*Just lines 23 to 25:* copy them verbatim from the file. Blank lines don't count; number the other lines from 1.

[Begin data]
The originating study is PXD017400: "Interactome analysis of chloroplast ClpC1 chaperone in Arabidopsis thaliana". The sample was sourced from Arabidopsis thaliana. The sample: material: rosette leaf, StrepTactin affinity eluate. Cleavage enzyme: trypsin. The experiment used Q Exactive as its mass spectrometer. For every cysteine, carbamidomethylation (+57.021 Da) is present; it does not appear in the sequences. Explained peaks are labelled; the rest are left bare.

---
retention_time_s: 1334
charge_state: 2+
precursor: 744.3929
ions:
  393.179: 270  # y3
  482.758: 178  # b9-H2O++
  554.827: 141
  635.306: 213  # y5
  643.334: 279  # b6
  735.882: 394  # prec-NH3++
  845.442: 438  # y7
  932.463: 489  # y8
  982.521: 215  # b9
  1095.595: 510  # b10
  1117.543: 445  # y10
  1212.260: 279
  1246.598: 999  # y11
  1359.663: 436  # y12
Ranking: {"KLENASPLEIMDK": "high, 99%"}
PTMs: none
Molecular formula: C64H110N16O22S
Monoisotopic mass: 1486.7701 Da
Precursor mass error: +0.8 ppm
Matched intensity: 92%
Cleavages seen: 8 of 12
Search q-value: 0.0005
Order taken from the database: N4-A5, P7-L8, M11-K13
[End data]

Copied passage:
Molecular formula: C64H110N16O22S
Monoisotopic mass: 1486.7701 Da
Precursor mass error: +0.8 ppm